Aging in the Tin - Is That a Thing?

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Jerry144

Might Stick Around
May 2, 2021
76
147
Hi All - basic question about aging tobacco. Will it age in a sealed tin? Seems like it needs air contact. C&D tins in particular are hermetically sealed. So does that mean they do not age (significantly)?

Do you empty your tins into jars as soon as you get them?
 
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kcghost

Lifer
May 6, 2011
7,842
11,542
75
Olathe, Kansas
They will age perfectly in a tin, and many of us believe tins are the only way to travel. And it beats the hell out of the expense of jars. Jars are very good for bulk tobacco, however. Be sure to keep them and your jars out of the sun at all times and keep the room there in properly humidified.
 

craig61a

Lifer
Apr 29, 2017
4,351
32,881
Minnesota USA
C&D tins, AFAIK, are hermetically (airtight) sealed, but there is no vacuum.

The accepted school of thought is that a little oxygen in the tin is good for aging. Most of the oxygen is consumed by aerobic fermentation, and then anaerobic fermentation takes over.

Keeping the tins in cool, dry environment at relatively constant temperature over time ensures that the tobacco will remain in good condition.

That’s my understanding of it…
 

fireground_piper

Part of the Furniture Now
Jan 30, 2020
870
3,098
New Jersey
I break anything larger than 2oz or 100g tins down into 2oz jars just out of storage preference. Mostly because I don't want to age 8oz of something and break it open all at the same time when I get to it. I prefer to just crack 2oz at a time so from that perspective, I break open even 8oz C&D tins and jar in 2oz portions as soon as I get it out of preference.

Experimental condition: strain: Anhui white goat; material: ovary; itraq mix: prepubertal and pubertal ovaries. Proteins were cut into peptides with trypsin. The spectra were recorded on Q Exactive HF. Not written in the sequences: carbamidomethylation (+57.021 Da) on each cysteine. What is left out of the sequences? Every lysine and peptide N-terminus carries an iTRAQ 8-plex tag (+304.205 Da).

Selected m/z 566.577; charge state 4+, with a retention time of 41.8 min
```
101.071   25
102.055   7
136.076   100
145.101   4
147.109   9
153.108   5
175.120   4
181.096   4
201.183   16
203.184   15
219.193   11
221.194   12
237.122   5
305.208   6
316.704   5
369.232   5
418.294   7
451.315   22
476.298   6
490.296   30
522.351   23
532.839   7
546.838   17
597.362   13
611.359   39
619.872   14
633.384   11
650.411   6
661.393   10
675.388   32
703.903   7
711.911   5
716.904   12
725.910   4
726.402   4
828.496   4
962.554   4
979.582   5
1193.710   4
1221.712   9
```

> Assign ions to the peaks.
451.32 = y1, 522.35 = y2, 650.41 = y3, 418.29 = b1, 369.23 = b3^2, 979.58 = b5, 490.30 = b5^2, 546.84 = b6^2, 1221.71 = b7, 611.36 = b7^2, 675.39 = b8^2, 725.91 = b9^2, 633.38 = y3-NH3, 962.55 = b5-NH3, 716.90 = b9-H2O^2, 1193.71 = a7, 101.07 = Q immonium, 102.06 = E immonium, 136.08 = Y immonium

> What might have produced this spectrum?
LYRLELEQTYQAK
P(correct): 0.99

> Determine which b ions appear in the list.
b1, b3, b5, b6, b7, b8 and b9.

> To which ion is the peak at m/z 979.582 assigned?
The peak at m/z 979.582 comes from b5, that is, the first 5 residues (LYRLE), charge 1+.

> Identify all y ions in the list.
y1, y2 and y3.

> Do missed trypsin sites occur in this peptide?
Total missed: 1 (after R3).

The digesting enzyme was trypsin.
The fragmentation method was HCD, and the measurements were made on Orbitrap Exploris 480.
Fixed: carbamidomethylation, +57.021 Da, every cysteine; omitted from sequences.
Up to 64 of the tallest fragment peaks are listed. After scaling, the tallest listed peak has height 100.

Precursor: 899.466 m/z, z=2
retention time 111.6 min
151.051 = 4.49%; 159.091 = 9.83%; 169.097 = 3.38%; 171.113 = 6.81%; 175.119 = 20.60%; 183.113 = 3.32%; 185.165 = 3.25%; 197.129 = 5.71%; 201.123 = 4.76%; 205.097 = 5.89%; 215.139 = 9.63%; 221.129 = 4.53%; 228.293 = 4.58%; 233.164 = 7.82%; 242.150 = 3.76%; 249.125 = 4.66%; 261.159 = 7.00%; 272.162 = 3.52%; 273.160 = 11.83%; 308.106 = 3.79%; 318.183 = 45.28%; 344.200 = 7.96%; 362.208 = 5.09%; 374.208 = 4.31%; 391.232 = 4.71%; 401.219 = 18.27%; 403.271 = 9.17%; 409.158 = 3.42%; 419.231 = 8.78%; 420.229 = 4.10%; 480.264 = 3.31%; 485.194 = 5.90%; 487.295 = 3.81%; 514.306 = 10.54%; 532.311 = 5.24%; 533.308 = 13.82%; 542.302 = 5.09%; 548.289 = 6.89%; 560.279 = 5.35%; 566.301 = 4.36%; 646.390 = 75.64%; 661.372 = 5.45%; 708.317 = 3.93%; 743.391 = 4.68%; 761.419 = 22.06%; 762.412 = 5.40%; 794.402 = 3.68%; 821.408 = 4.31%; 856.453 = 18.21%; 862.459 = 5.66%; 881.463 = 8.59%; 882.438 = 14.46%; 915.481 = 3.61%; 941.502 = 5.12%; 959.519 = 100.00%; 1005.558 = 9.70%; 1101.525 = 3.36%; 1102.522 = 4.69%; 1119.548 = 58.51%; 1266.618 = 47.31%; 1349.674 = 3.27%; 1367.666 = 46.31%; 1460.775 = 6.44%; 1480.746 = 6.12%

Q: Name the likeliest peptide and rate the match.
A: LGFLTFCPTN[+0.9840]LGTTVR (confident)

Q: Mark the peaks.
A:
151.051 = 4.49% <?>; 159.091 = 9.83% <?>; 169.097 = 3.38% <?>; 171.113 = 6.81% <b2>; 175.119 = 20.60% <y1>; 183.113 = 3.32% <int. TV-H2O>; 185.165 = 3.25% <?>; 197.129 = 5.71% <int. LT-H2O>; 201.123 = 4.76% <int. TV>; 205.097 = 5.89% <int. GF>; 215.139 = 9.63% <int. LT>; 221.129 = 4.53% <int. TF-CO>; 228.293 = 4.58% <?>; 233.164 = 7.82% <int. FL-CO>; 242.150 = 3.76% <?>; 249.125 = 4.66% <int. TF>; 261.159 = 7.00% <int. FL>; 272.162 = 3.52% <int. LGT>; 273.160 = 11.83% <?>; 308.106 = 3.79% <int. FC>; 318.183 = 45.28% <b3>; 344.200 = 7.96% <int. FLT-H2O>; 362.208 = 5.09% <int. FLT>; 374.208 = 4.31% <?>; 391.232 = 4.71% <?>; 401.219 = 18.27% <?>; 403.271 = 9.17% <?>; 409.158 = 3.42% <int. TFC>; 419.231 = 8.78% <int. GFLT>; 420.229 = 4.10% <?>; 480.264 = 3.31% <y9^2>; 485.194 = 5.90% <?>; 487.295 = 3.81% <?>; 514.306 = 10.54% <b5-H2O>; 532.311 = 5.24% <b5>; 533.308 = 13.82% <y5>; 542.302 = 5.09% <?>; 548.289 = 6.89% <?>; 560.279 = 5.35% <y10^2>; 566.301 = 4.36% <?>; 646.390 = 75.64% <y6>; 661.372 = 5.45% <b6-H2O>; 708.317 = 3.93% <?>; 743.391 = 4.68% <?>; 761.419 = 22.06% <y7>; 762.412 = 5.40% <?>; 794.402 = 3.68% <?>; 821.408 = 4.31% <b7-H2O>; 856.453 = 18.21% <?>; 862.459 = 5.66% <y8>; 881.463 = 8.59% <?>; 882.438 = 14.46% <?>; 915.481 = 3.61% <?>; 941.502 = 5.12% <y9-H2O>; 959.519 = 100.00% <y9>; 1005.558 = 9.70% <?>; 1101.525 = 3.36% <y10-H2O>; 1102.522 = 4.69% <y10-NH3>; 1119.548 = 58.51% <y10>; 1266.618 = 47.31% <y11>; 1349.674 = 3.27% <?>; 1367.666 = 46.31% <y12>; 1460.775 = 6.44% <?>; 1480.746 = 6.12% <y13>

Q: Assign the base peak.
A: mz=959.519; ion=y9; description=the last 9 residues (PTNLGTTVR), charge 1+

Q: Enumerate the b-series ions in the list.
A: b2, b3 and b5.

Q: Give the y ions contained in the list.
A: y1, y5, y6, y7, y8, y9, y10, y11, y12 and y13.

sablebrush52

The Bard Of Barlings
Jun 15, 2013
15,878
27,910
SoCal
jrs457.wixsite.com
Hi All - basic question about aging tobacco. Will it age in a sealed tin? Seems like it needs air contact. C&D tins in particular are hermetically sealed. So does that mean they do not age (significantly)?

Do you empty your tins into jars as soon as you get them?
Aging in a tin has been a thing almost as long as tobaccos have been tinned. Most smokers who cellar for aging keep their tobacco in the tin if they bought it in a tin. It's not foolproof since cuttertops are no longer in use, but it's standard practice.
Do a Google search about aging tobaccos, keeping them in the tin and you will find a wealth of information, debate, and contradictory experience and advice. In short terms, nobody knows how it works but they've made a choice and are sticking with it.
Personally, I keep some in a tin, jar others, and bag still others in Mylar. After years of doing this I'm sufficiently convinced that there is no one better method and all have their limitations. Tobaccos that age in a desirable way do so using any of these methods.
 

cigrmaster

Lifer
May 26, 2012
18,953
47,097
64
Sarasota Florida
If I get a 50 gram tin I age it in the tin. If I get a 100 gram tin I age it in that. If I get tins that are not vacuum sealed aka Solani 660 Silver flake that is not vacuum sealed I jar it upon arrival and forget about it. It ages just fine and smokes very nicely years later. I prefer all my tins to be 50-100 grams and vacuum sealed if I had a choice. Unfortunately I don't have that option some times so I go with the flow. Luckily for me, mostly all of my favorites are are 50 gram vacuum sealed tins. I would be totally pissed if most of my favorites were bulk tobacco.
 

Servant King

Lifer
Nov 27, 2020
2,452
10,942
37
Frazier Park, CA
www.thechembow.com
Not understanding what ambient humidity has to do with aging in airtight tins or jars. Heat, bad, for sure, but I don't think humidity comes into play unless it's at the very extremes, high or low.
Agreed; I was thinking the very same thing. The seal of the tin would for the most part render the external conditions irrelevant, no? Of course, if the seal fails (as I've heard happens sometimes with the square/rectangular tins), that's where such factors would come into play.